Wednesday, September 14, 2011

Follow the Money

The best economists are formidable intellects, but do they really know what they are talking about?

James Grant Reviews Grand Pursuit: The Story of Economic Genius in the WSJ:

Mankind missed a bet 2,000 years ago when no one thought to invest $100 or its equivalent in Roman coin in a certificate of deposit compounding at 2% a year forever. The principal balance today of this ungifted benefaction would come to the astounding sum of $15,861,473,276,036,900,000. That would be $2.3 billion, before tax, for every man, woman and child on earth. But the ancients bungled, perpetuating the problem of scarcity and leaving the way open for Sylvia Nasar to write her "Grand Pursuit: The Story of Economic Genius," a survey of economic thought from Charles Dickens to Paul Samuelson and beyond.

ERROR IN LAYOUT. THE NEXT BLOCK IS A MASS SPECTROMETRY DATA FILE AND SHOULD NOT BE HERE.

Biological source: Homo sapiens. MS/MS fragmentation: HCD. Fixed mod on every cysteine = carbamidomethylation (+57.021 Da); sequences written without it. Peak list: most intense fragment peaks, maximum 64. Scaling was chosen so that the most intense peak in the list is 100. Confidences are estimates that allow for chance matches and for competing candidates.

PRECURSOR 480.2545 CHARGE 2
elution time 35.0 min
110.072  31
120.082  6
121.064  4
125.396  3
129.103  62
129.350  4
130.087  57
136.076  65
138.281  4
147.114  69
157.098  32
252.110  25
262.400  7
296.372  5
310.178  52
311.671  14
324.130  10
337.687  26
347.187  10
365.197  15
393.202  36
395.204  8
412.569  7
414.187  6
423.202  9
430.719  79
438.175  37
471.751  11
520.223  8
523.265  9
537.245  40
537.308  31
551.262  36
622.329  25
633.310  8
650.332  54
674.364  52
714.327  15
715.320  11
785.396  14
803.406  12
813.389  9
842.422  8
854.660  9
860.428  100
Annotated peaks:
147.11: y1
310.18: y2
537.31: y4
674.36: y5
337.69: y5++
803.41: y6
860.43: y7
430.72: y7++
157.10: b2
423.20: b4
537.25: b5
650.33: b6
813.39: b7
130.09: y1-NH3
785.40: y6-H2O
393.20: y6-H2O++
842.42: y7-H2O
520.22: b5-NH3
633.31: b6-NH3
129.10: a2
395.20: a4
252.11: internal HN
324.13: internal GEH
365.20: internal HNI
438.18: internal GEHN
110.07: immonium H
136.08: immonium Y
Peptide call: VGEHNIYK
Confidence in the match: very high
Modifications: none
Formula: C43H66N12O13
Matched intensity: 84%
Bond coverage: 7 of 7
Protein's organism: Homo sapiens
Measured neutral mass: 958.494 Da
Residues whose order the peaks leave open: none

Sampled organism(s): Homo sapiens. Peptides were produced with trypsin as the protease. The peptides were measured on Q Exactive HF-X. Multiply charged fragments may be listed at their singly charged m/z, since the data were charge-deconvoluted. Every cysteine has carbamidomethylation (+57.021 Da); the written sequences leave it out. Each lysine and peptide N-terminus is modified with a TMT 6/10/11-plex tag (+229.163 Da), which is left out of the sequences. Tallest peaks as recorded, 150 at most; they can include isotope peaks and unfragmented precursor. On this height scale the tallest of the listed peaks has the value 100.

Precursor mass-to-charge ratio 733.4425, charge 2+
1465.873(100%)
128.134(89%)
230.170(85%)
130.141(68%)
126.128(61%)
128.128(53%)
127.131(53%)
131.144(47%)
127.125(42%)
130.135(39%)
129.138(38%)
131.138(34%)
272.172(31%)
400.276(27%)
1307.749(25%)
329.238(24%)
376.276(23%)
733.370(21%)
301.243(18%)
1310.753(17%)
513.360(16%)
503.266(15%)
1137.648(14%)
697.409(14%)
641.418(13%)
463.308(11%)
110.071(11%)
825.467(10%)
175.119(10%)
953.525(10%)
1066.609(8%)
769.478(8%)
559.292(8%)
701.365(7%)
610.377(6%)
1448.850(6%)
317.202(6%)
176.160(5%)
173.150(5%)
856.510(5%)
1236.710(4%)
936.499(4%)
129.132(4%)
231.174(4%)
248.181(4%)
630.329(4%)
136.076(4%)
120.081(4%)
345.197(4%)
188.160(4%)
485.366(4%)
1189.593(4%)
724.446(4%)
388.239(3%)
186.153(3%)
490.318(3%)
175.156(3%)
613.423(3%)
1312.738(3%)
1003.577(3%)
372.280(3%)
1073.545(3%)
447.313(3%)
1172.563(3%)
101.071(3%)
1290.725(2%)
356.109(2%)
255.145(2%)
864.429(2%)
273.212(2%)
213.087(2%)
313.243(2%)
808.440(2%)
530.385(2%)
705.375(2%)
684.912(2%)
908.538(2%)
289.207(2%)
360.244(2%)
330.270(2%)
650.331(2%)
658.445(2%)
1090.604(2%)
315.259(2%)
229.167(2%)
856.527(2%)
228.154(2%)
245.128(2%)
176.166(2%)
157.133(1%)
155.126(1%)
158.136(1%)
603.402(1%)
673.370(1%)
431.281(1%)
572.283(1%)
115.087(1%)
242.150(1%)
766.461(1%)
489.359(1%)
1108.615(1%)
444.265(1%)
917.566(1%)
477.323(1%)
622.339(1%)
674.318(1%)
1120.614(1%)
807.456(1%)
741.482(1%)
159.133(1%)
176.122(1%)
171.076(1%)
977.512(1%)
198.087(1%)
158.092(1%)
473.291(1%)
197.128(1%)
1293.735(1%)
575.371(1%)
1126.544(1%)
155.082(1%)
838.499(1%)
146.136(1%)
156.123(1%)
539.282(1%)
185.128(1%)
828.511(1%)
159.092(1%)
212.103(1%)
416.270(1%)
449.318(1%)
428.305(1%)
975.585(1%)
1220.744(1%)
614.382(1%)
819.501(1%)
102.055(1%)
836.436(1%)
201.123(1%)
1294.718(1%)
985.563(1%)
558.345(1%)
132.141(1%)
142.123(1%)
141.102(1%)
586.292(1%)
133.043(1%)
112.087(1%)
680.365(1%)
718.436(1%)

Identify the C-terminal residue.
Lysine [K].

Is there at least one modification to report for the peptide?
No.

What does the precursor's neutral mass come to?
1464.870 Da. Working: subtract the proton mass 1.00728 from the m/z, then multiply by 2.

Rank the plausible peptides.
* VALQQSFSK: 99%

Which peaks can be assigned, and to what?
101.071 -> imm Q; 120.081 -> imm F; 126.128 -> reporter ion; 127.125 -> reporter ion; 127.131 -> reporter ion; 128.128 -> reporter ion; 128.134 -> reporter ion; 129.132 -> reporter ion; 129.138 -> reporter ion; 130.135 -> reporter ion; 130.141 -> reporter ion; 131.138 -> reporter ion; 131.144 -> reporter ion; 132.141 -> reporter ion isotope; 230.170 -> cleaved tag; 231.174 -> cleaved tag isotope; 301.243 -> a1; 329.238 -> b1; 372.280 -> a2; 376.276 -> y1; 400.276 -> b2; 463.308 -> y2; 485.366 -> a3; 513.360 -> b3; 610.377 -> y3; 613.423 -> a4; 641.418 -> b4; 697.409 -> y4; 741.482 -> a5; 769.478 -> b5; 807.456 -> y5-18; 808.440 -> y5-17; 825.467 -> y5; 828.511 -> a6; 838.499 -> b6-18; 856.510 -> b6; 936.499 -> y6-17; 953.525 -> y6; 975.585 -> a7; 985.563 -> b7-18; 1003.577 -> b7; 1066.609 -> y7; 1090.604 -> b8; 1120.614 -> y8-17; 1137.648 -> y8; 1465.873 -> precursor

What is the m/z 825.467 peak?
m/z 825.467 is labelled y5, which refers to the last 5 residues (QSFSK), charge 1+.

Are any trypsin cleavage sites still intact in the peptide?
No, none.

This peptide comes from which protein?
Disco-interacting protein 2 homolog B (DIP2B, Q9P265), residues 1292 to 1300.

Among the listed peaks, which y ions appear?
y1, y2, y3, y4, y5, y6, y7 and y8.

Economic genius would seem to be in short supply these days. On the say-so of economists, Congress has spent upwards of $1 trillion to "stimulate" an economy that remains unstimulated. The best economists are formidable intellects, as it goes without saying—Ben Bernanke was the spelling champion of South Carolina—but you begin to wonder if they know what they're talking about.

Ms. Nasar divides her book into three "acts," like a play. They are "hope," "fear" and "confidence." "Hope" is what the Victorian thinkers, including Dickens, in his role of social reformer, and Karl Marx (of all people), gave the world concerning the possibility of solving the economic problem through conscious effort. "Fear" is what the interwar economists—confronting first hyperinflation and then the Great Depression—had to wrestle with and surmount. "Confidence" is what returned after World War II, as governments implemented the allegedly constructive notions of the Keynesians and monetarists.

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